Diabetic retinopathy (DR) is a serious complication of diabetes mellitus. The purpose of this study was to investigate the potential functional role of long non-coding RNA TUG1 in high glucose (HG)-stimulated human retinal microvascular endothelial cells (hRMECs). The results demonstrated that following 72 h of HG stimulation, enhanced proliferation, migration, and tube formation process were observed in hRMECs. Moreover, HG treatment markedly increased TUG1 expression in hRMECs, and knockdown of TUG1 notably restrained the aberrant phenotypes of hRMECs induced by HG. Mechanistically, TUG1 may serve as a competing endogenous RNA (ceRNA) for miR-145, thereby blocking the repression on VEGF-A in hRMECs. Rescue experiments further indicated that inhibition of miR-145 abolished the beneficial role of TUG1 knockdown in HG-treated hRMECs. Our data suggested that knockdown of TUG1 protects hRMECs against HG stimulation partly by regulating miR-145/VEGF-A axis.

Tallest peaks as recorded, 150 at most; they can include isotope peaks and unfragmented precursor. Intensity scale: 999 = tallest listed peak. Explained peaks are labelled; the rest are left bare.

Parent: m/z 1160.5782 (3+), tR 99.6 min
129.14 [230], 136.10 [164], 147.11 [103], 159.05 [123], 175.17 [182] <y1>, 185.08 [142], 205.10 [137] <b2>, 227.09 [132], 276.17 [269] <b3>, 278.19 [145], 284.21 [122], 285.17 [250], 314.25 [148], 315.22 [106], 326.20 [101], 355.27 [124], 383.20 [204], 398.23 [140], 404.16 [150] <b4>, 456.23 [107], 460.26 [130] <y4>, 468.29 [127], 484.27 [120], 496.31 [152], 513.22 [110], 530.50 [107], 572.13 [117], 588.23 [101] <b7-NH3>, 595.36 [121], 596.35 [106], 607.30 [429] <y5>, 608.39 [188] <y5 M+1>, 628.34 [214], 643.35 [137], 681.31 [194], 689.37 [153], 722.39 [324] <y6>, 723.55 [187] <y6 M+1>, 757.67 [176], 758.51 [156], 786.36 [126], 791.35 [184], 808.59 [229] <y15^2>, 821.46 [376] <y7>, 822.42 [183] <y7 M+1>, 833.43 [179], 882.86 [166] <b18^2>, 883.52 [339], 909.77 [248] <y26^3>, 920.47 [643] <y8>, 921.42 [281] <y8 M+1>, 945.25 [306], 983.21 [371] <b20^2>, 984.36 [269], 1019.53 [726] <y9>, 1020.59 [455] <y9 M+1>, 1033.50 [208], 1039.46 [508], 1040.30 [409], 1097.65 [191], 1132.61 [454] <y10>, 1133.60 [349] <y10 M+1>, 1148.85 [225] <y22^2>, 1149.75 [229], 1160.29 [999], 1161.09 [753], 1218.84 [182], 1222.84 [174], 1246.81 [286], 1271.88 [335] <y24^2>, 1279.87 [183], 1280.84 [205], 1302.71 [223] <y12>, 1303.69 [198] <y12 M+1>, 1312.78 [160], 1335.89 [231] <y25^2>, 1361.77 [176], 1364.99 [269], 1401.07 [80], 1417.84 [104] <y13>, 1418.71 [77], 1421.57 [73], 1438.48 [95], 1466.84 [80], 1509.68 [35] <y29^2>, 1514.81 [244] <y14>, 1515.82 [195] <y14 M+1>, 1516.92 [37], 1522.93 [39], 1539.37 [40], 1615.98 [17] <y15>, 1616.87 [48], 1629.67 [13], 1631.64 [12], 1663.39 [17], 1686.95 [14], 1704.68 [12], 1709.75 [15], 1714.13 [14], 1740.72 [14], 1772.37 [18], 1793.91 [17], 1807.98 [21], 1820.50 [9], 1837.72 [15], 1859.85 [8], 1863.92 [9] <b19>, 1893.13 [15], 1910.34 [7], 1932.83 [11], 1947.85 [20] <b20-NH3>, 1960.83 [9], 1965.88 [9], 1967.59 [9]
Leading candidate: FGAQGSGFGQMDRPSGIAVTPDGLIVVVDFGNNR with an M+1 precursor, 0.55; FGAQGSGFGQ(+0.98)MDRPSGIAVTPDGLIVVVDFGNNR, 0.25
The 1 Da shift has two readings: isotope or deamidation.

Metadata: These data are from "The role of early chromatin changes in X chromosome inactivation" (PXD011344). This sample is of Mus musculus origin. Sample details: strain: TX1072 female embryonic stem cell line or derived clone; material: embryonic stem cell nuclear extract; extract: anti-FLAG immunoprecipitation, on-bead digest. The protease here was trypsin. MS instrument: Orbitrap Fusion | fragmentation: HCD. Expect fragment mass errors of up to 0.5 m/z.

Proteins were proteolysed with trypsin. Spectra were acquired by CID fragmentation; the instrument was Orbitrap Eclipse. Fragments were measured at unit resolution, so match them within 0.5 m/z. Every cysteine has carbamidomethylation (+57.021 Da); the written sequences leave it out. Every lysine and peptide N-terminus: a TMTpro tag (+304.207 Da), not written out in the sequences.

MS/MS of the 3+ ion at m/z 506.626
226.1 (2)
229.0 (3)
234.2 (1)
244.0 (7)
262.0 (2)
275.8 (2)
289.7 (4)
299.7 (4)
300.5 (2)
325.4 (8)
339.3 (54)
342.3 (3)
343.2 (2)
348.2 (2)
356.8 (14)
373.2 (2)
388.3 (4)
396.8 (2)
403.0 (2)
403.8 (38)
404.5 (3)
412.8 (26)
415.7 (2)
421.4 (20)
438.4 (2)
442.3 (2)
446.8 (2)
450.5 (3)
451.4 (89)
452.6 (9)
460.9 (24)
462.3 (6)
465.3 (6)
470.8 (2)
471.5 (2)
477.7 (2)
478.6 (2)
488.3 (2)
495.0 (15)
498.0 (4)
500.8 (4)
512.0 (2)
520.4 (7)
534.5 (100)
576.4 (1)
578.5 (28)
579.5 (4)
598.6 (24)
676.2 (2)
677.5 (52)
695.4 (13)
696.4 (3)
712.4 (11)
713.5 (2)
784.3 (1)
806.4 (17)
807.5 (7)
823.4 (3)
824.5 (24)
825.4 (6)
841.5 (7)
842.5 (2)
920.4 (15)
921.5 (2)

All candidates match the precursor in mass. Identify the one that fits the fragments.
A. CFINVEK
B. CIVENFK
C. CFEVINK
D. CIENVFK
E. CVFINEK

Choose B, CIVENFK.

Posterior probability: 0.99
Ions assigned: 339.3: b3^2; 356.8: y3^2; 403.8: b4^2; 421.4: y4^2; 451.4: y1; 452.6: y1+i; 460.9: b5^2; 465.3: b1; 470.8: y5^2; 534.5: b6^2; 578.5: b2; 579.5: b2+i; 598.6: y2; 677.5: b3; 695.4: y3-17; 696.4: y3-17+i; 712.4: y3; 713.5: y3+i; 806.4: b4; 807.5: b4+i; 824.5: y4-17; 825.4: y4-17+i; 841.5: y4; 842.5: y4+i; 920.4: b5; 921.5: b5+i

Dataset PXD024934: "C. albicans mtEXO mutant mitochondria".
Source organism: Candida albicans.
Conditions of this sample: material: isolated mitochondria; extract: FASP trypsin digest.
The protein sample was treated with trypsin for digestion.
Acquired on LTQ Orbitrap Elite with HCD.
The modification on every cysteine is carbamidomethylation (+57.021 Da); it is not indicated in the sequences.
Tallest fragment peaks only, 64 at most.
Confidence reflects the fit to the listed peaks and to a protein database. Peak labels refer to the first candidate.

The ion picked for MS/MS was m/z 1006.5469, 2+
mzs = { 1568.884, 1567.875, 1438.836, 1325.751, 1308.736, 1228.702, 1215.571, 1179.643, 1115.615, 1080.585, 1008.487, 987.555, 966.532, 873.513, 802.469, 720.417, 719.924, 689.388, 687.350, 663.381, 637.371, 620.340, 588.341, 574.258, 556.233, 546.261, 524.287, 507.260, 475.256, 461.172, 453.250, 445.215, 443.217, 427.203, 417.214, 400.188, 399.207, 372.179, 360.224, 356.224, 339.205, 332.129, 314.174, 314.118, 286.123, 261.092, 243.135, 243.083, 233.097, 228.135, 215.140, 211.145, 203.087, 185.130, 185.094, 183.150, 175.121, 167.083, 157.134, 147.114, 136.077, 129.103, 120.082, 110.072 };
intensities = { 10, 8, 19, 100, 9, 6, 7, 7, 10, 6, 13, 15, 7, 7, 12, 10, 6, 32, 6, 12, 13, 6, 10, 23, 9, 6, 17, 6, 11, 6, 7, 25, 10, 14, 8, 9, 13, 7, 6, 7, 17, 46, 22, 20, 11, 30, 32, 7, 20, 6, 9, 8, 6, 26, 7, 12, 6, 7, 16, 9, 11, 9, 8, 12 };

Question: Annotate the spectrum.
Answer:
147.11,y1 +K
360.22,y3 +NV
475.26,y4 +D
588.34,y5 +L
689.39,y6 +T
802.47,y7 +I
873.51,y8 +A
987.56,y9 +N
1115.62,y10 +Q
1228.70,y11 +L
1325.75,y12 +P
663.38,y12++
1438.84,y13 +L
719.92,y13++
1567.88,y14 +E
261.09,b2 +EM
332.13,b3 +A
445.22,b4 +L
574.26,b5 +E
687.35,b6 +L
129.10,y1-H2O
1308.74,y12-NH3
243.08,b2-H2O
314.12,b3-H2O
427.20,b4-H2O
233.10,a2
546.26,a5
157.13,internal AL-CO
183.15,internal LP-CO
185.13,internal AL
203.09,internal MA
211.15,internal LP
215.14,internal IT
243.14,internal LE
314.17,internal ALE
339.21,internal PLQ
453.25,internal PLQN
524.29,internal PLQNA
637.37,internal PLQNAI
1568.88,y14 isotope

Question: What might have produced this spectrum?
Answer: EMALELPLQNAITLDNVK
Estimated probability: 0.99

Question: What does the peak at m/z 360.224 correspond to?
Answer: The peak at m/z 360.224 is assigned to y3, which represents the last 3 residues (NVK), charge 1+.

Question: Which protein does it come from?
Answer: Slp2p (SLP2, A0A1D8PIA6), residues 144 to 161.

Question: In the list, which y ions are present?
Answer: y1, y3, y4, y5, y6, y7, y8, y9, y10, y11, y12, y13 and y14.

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This work was supported by Foundation of Wuxi Commission of Health (NO:MS201914) and by the National Natural Science Foundation of China [Grant Number 81970585 (to J.T.)].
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Shi, Q., Tang, J., Wang, M. et al. Knockdown of Long Non-coding RNA TUG1 Suppresses Migration and Tube Formation in High Glucose-Stimulated Human Retinal Microvascular Endothelial Cells by Sponging miRNA-145. Mol Biotechnol 64, 171–177 (2022). https://doi.org/10.1007/s12033-021-00398-5